Why are German Browns so hard to catch?

Discussion in 'Fly Fishing Forum' started by pwoens, Aug 16, 2002.

  1. Ok I have a question I should have asked a long time ago. I have been fishing a local river and I have these browns that enjoy driving me crazy. They seem to stay in the same general area and really love to jump around and taunt me while fishing. Is there some secret to catching them. I have thrown everything in both my boxes at them and only one take on a stimulator. These browns appear to be fairly generaous in their size and if they fight like the locals they would be extremely rewarding to catch. Any ideas?
  2. The ol' brownie is a crafty one. Here are a few thoughts on the matter:

    The brown is the most light-averse of the trout/char species typically targeted by fly anglers. They (especially the larger specimens)do most of their feeding at night or in the low-light periods of pre-dawn and dusk.

    Browns also prefer the slowest, deepest, darkest holes and the thorniest (casting wise) lies in the river. They usually hunker down by woody in-stream structure and beneath overhanging branches/vegetation. They are also notorious for tucking themselves away deep into undercut banks.

    They are also probably the most piscivorous of the bunch. That means that once they reach about 14 inches or so, browns typically switch their diet to small baitfish/baby trout. Crayfish, frogs and mice are also rumored to turn up in the stomach contents of larger browns.

    All this is not to say that good browns can't be caught on top with standard dries. You will, however, probably have to wait for a good hatch to bring them up. Merrell Lake in SW Washington, for example, has a consistent Hexagenia (one of the largest species of mayflies) hatch that keeps the resident browns fed nearly all summer long.

    In your local river, you might try a muddler minnow or woolly bugger during the onset of a rainstorm, when the water level is rising. In this situation, trout tend to go on the prowl for baitfish that have become disoriented by the clouding water.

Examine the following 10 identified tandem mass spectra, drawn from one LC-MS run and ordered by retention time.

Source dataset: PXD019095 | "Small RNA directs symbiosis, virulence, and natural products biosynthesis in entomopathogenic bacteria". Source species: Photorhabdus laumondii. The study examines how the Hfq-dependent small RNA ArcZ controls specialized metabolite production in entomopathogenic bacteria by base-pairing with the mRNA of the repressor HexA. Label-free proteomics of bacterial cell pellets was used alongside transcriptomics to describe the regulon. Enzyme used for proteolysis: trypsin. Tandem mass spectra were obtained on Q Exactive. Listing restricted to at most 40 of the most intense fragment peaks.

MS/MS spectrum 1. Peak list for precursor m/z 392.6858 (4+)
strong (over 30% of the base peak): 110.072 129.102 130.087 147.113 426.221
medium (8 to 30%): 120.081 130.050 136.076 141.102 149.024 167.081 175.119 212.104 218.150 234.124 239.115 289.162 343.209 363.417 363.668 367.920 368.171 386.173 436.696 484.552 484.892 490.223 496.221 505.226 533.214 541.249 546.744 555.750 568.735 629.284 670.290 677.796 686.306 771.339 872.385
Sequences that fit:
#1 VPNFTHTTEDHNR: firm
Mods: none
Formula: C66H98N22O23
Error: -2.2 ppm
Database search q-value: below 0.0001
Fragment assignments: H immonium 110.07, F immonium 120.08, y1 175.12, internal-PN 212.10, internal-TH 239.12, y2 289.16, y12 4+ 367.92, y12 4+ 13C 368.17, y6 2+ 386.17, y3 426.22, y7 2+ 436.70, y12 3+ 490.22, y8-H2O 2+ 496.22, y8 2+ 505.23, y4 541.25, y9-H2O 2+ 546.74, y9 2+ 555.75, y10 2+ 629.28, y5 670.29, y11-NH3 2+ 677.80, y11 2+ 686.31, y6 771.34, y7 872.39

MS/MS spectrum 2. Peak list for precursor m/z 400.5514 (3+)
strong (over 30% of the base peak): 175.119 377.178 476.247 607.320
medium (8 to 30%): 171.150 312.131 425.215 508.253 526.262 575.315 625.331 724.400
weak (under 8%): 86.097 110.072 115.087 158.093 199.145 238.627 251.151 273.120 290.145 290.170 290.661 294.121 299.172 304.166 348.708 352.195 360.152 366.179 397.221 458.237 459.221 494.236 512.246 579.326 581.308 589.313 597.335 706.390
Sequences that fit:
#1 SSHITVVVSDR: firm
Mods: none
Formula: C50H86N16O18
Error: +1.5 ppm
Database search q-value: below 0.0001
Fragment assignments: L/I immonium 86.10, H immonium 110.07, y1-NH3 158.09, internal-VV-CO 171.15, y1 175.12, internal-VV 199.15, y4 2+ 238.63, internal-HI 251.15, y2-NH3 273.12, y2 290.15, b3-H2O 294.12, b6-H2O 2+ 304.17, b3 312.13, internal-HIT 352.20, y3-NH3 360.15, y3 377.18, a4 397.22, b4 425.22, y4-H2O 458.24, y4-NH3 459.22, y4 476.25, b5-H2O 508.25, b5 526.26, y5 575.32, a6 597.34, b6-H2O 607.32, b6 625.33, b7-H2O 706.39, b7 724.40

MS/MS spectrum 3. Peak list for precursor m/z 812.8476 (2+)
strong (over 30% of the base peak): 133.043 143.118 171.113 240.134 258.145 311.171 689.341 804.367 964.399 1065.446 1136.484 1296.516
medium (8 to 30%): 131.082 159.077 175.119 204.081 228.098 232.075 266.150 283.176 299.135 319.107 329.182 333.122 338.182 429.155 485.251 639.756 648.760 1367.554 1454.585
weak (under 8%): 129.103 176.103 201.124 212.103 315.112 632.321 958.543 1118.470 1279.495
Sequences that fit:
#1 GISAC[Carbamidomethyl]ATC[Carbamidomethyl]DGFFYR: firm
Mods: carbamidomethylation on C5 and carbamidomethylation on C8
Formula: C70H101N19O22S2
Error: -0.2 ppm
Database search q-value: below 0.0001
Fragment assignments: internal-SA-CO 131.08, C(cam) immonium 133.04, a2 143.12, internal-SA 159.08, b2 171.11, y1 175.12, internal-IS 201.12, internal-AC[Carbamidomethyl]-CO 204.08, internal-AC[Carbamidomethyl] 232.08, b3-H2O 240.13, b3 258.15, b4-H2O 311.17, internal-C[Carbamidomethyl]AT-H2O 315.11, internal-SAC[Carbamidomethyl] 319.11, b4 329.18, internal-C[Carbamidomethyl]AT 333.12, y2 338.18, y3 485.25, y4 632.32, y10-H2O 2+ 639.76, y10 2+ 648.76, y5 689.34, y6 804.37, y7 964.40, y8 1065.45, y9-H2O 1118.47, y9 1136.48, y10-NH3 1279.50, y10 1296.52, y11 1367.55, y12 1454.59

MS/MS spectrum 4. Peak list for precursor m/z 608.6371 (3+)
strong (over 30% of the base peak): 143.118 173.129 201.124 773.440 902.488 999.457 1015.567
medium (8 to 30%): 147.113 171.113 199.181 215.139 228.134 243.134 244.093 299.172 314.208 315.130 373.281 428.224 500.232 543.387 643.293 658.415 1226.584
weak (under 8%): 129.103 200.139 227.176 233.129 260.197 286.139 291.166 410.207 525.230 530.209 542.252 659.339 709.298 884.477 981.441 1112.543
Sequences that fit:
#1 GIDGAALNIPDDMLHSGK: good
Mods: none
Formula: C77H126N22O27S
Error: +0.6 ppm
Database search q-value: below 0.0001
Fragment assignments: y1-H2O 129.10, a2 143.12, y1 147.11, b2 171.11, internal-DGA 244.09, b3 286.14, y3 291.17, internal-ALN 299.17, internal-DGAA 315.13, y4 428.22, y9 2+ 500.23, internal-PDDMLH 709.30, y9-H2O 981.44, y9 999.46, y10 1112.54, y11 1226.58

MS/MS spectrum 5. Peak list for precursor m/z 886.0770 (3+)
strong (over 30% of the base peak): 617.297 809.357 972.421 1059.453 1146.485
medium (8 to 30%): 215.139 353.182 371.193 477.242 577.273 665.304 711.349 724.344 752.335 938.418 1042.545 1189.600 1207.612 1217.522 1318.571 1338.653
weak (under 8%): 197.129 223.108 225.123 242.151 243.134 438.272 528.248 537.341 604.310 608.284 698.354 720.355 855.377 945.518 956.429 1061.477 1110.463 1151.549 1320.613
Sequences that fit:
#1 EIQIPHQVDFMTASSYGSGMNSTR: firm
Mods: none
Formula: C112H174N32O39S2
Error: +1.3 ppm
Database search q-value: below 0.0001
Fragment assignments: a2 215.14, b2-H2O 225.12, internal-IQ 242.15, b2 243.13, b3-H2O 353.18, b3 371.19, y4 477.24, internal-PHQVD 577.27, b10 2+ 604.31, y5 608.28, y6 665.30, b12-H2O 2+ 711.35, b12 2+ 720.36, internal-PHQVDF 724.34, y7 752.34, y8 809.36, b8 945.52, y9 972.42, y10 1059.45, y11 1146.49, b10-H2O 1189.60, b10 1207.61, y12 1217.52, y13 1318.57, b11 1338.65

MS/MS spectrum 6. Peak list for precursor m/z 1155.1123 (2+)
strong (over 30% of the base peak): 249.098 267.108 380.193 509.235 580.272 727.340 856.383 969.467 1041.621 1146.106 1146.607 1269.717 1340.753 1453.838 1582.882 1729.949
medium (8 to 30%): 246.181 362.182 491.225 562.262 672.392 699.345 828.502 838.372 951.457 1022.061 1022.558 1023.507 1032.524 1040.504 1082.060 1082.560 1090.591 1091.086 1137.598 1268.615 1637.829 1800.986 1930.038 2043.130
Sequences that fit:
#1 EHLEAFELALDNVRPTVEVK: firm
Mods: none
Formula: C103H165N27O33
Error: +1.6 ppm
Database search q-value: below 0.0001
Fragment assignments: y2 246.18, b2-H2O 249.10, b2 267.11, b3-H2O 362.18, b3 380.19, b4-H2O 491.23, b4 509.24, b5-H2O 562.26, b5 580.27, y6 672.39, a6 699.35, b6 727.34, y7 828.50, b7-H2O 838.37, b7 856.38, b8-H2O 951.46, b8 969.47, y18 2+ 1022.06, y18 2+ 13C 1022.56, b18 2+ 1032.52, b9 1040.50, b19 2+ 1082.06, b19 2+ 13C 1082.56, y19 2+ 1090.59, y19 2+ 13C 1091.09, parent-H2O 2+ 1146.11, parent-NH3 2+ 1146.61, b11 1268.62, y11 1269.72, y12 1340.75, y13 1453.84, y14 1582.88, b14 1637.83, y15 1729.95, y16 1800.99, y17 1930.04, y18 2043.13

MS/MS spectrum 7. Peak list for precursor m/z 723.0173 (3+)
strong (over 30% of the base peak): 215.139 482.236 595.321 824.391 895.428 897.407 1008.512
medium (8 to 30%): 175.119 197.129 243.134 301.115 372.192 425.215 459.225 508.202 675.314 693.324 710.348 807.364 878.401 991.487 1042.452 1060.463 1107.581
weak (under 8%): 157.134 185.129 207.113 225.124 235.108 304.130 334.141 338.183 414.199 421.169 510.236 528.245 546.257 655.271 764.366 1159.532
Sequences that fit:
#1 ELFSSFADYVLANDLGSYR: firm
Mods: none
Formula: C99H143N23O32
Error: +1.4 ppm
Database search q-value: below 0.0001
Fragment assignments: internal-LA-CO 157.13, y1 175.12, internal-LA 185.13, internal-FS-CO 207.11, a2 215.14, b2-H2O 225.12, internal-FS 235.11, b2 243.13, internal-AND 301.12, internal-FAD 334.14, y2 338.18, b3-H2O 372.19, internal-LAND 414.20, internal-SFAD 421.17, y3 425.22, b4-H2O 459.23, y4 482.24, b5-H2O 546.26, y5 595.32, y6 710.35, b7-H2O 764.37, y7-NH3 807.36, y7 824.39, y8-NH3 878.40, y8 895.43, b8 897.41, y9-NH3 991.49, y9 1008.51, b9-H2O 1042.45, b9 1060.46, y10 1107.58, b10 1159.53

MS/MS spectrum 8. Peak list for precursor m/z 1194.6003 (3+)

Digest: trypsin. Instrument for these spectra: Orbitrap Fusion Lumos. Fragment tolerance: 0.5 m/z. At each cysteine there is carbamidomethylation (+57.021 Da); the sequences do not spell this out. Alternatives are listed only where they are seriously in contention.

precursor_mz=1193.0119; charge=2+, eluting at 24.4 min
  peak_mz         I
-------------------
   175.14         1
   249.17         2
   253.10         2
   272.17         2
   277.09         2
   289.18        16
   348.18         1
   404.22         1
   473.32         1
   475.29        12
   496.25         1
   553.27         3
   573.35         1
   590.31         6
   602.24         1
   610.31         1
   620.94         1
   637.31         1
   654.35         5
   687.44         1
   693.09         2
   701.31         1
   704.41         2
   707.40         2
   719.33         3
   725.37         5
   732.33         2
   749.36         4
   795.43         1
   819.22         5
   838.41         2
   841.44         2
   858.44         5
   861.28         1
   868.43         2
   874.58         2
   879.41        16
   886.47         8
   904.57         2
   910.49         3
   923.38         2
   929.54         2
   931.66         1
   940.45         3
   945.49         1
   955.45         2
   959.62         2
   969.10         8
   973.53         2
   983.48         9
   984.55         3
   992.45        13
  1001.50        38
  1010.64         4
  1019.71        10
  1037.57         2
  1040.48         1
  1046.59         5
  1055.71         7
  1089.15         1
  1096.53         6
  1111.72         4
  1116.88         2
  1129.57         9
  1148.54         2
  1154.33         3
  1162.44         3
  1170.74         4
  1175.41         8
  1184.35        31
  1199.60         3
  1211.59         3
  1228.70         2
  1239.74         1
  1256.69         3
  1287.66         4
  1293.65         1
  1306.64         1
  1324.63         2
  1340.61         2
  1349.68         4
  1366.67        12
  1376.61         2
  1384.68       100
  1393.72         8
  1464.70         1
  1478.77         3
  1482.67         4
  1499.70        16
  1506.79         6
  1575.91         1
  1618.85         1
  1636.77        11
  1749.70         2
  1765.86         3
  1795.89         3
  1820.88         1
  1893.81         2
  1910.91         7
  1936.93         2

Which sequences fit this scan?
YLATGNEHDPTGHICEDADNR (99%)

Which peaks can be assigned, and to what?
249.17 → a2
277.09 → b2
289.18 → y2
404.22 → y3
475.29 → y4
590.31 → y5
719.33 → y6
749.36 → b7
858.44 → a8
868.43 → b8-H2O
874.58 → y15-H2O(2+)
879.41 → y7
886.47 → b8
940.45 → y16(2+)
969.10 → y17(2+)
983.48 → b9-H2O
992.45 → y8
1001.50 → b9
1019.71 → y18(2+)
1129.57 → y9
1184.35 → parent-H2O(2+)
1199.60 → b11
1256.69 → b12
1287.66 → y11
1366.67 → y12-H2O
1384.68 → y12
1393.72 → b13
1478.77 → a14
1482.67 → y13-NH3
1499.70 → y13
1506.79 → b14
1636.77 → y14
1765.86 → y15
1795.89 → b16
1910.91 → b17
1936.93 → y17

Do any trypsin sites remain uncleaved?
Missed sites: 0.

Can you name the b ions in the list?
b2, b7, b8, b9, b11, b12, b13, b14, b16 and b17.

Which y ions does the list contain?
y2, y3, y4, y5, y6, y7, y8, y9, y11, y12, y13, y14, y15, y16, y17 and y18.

Hope that helps,
    Good luck and let us know how you do.

  3. Take me to the place & I'll show you.....

    I would follow WW's advise. I have hit them on large WB's, 6 / 8, fished deep on a sink tip, in Spokane.
  4. Is there any moving water near Seattle with browns? Coming from the east coast, I don't find cutthroats frustrating enough. I need browns to make me feel at home and restore my normal brooding.
  5. Washington / moving water / frustrating...

    Go steelheading. :COOK
  6. Isn't that the truth! Steelies are the same way in Michigan! I look at steelheading the same way I do when I go to play golf- I never know how I'm going to do!
  7. hi

    I fished wild browns exclusively just about every day during the season for 8 years in the Adirondack Mountains.
    If i needed to catch fish i bounced a #6 stonelfly off the bottom from spring to fall. For fun i used a dry Ausable Wulff, Light Cahill, Grey Fox Variant, Royal Wulff or Haystack.

    I've a tendency to get sloppier than i should with my cast, yet i've caught the odd Atlantic salmon, steelhead, rainbow, speckle, cutt, dolly, Arctic Char, coho, chinook and pink on a poor cast. Two days ago a fisherman in a float tube with a dodgy cast, who'd started fly fishing a week earlier, caught 19 coho in one day.

    Now i'm not suggesting that presentation is not critiacl for coho or any of these fish - far from it. But i don't ever recall getting any big wild brown on a poorly presented fly.


  8. Cowichan River on Vancouver Island. There are browns as well as good-sized rainbows, salmon and steelhead.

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